Herzog: Netanyahu suffering from ‘Tisha B’Av syndrome’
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PM trades in 'the same old threat of destruction and extinction'

Herzog: Netanyahu suffering from ‘Tisha B’Av syndrome’

On eve of Jewish day of mourning for fallen Temples, opposition leader accuses PM of using politics of fear and despair

File: Prime Minister Benjamin Netanyahu, left, and Zionist Union leader MK Isaac Herzog in the Knesset, January 20, 2014. (AP Photo/Ariel Schalit)
File: Prime Minister Benjamin Netanyahu, left, and Zionist Union leader MK Isaac Herzog in the Knesset, January 20, 2014. (AP Photo/Ariel Schalit)

Opposition leader Isaac Herzog launched a blistering attack on Prime Minister Benjamin Netanyahu on Saturday, accusing him of suffering from “Tisha B’Av syndrome,” and saying that Israel needs someone to lead, not instill fear.

Referencing a report in Israeli newspaper Haaretz that Netanyahu had rebuked Finance Minister Moshe Kahlon for placing too many contracted workers in direct employment, Zionist Union chair Herzog called the prime minister a manipulator of people’s fears.

“This is the precise opposite of what leadership should do,” he wrote on Facebook. “Its role is to safeguard the country’s diplomatic, social and security strength; a nation cannot function this way nor can a government. There has never been an Israeli leader who has invested so much effort in intimidation and threats, no one who has made his primary political tool the ‘Tisha B’Av syndrome’, the same old threat of destruction and extinction, as Netanyahu has.”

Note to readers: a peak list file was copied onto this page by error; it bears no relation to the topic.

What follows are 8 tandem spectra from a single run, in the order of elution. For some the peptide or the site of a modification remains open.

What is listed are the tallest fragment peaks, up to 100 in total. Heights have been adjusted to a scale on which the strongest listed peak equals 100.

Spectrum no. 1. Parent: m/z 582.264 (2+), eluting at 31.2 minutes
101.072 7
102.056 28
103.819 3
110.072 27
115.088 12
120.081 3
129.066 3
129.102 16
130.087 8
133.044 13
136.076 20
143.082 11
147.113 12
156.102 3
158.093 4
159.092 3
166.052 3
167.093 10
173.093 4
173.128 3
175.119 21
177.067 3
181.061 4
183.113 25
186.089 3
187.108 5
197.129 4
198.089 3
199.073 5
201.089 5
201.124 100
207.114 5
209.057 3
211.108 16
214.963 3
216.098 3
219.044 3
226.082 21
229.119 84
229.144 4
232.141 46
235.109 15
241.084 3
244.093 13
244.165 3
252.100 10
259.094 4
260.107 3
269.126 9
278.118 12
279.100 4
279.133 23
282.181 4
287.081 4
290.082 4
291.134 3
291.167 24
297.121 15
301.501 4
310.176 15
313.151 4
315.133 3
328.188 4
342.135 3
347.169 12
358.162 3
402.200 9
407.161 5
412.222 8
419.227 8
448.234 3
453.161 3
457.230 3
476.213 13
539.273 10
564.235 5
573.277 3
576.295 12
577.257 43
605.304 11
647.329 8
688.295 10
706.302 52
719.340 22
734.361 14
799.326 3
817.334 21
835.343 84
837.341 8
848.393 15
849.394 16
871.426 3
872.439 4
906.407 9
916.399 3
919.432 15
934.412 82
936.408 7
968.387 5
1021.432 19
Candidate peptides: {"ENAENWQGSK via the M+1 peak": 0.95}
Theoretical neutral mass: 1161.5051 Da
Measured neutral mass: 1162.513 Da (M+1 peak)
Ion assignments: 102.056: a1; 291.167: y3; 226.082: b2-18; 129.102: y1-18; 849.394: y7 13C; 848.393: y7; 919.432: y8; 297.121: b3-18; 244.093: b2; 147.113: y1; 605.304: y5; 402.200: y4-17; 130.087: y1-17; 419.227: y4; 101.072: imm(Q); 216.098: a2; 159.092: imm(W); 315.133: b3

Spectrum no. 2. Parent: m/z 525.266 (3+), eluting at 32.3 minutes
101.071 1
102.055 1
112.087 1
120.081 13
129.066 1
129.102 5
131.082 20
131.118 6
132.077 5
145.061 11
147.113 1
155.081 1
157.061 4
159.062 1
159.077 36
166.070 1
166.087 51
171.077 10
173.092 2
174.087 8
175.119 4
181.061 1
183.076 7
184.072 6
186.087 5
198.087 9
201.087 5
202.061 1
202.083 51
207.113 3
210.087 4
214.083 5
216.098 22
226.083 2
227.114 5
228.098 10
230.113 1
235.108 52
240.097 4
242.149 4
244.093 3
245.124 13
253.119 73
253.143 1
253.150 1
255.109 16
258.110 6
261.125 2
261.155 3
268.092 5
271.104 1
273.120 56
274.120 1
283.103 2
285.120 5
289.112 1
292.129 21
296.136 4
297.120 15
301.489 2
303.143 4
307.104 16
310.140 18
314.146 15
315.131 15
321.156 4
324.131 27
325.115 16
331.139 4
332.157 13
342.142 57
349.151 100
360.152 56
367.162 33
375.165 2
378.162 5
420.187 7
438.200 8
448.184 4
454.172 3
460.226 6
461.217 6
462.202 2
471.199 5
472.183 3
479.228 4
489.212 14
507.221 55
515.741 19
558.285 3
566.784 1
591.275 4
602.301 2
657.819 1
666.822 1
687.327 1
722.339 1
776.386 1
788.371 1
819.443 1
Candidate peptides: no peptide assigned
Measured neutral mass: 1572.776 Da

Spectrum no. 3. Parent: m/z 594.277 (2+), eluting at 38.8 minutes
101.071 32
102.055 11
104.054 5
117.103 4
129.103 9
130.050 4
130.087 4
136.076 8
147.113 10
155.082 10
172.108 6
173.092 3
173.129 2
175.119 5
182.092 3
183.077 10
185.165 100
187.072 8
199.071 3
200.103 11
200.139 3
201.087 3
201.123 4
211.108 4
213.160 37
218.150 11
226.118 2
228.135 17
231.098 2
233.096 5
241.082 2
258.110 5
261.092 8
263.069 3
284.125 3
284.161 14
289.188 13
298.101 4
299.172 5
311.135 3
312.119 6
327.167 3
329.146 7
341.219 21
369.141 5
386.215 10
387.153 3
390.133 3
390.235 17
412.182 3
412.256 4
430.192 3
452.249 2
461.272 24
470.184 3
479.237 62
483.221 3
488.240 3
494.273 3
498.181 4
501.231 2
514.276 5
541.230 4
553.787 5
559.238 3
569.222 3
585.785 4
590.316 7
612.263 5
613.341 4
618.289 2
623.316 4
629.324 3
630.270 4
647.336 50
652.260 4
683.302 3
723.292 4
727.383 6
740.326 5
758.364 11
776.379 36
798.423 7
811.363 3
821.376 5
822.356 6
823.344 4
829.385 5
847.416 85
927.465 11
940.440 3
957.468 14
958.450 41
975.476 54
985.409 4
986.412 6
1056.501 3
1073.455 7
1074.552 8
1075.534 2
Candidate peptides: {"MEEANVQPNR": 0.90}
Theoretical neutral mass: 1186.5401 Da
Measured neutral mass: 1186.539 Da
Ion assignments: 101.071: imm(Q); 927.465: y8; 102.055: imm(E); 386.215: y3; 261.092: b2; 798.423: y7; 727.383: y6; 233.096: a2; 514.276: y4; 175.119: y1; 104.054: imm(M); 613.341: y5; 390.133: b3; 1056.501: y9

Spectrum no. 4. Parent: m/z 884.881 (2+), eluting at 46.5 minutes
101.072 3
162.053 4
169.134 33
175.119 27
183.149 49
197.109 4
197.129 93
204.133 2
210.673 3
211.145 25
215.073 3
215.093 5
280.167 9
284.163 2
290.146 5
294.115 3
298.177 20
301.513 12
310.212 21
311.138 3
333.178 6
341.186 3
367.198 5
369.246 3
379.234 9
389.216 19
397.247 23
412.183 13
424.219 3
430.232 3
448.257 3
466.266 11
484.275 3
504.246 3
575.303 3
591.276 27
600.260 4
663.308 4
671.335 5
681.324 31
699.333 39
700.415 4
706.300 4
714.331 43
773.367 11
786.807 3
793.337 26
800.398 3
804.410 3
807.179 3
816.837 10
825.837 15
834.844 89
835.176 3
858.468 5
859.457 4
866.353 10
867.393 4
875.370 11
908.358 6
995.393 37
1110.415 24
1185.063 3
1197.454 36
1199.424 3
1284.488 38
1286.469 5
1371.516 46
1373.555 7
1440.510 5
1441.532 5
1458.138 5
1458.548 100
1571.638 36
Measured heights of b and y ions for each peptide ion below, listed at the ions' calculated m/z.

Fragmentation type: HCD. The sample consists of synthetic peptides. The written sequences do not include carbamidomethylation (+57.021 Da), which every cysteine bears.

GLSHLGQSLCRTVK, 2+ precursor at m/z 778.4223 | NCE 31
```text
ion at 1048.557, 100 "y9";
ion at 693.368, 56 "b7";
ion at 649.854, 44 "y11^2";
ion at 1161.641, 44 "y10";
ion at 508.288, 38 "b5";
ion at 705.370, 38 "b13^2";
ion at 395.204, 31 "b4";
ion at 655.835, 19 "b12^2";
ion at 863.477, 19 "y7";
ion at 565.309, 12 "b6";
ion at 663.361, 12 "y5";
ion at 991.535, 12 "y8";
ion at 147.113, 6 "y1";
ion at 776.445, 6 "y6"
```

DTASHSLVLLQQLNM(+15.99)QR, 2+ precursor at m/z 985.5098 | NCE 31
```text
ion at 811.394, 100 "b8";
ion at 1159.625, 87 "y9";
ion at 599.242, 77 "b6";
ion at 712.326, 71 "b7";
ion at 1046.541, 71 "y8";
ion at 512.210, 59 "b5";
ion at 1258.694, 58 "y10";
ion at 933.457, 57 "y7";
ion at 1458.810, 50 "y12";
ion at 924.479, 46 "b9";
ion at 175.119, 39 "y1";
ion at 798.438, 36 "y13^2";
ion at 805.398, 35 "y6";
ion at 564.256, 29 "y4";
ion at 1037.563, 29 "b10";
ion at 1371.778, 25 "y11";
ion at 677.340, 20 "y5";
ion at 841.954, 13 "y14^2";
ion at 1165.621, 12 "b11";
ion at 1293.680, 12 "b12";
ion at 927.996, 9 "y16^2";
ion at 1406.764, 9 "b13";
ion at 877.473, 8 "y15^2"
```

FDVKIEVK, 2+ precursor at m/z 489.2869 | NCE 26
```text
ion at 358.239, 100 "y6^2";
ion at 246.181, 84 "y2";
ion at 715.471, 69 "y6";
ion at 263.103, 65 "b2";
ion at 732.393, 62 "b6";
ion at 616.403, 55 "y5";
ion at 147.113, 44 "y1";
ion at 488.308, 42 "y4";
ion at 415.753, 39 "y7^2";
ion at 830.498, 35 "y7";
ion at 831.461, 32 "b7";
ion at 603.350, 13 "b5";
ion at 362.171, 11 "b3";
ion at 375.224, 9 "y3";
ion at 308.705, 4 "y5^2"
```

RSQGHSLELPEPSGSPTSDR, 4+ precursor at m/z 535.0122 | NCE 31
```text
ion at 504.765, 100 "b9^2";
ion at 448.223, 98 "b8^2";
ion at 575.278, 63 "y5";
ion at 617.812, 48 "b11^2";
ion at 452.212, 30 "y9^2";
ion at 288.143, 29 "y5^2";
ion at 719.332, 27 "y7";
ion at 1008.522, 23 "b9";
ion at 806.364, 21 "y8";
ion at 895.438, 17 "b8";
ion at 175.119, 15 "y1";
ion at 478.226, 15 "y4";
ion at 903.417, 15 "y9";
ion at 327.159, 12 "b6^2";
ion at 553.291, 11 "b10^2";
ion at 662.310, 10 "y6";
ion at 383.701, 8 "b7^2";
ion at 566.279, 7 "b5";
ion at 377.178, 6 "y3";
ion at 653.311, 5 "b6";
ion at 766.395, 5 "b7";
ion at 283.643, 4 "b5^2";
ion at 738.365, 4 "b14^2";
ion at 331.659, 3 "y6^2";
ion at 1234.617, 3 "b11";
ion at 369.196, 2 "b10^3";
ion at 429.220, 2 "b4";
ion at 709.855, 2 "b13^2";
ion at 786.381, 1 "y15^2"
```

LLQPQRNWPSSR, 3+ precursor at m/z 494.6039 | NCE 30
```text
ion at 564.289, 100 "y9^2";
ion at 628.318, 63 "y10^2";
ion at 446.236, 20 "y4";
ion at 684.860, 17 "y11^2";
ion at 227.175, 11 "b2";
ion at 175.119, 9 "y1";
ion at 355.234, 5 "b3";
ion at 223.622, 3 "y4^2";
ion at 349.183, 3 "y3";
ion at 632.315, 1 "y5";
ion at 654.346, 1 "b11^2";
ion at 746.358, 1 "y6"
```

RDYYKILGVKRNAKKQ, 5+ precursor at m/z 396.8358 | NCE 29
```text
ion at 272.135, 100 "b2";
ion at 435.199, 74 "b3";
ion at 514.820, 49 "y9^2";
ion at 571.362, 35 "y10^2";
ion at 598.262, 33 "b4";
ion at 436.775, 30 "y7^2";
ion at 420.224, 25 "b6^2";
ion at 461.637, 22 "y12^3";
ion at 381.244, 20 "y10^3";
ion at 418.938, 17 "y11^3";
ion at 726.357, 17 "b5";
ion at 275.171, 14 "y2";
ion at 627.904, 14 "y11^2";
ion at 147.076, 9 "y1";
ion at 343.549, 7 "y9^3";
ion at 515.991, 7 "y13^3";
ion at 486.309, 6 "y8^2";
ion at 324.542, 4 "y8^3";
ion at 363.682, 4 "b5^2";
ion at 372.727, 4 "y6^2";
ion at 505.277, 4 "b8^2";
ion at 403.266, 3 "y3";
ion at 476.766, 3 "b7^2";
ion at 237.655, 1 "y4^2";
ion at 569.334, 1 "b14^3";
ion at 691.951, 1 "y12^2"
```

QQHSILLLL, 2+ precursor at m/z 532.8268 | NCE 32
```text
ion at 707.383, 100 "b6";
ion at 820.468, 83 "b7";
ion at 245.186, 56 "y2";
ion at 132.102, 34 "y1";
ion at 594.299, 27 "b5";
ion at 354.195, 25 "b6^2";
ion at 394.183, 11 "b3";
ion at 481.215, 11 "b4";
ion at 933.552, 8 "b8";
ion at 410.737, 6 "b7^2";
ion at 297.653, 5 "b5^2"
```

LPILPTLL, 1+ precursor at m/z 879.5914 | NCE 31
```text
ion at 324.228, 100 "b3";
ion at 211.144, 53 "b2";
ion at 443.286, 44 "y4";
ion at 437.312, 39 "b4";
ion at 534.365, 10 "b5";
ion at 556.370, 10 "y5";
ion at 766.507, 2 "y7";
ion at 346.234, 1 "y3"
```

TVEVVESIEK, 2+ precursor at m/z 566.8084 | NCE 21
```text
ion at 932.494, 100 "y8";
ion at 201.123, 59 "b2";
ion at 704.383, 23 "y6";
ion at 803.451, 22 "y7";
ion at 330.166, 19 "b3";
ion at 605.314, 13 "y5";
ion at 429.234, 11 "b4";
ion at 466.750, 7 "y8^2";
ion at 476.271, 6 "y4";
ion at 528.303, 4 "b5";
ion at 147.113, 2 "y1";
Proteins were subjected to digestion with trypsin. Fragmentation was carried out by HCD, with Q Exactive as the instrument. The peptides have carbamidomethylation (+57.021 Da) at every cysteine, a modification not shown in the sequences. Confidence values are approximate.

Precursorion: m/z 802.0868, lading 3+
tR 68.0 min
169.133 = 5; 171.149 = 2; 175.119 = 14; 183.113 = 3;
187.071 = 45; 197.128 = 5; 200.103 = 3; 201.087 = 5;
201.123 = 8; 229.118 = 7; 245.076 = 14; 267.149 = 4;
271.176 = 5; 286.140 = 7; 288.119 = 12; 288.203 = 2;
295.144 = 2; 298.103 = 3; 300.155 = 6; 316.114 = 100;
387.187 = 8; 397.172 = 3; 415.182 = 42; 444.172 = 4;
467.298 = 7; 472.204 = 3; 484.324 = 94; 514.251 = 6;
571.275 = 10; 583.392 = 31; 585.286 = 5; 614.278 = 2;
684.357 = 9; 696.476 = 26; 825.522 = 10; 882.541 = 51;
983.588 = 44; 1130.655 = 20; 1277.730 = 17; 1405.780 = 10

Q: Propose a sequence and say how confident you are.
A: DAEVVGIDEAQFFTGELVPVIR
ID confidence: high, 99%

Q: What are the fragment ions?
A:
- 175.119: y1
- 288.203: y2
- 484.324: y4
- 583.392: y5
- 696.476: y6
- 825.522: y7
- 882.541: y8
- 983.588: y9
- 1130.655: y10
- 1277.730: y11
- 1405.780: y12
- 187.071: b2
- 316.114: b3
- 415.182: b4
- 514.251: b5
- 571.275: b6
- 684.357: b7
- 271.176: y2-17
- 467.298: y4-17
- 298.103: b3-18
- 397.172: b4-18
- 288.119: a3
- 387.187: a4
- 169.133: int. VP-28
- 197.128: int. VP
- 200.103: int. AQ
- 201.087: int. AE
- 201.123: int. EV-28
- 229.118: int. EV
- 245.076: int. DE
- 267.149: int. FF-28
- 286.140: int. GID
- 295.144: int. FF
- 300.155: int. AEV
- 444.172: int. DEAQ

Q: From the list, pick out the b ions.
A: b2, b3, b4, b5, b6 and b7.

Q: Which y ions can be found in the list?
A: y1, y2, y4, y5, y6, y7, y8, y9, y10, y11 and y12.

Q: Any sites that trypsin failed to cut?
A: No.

Comparing Netanyahu unfavorably to the Jewish state’s founding father and first prime minister, Herzog wrote: “David Ben-Gurion, in the country’s darkest hours, used the Bible as a social-diplomatic platform for optimism, not the opposite. It was based more on Ecclesiastes than the Book of Lamentations.”

Saturday is the eve of Tisha B’Av, the ninth day of the Hebrew month of Av, when the Jewish people remember the destruction of the First and Second Temples in Jerusalem. Jews fast for 25 hours and read aloud from the Book of Lamentations, which recalls the destruction of Jerusalem in 587 BCE, when the First Temple fell.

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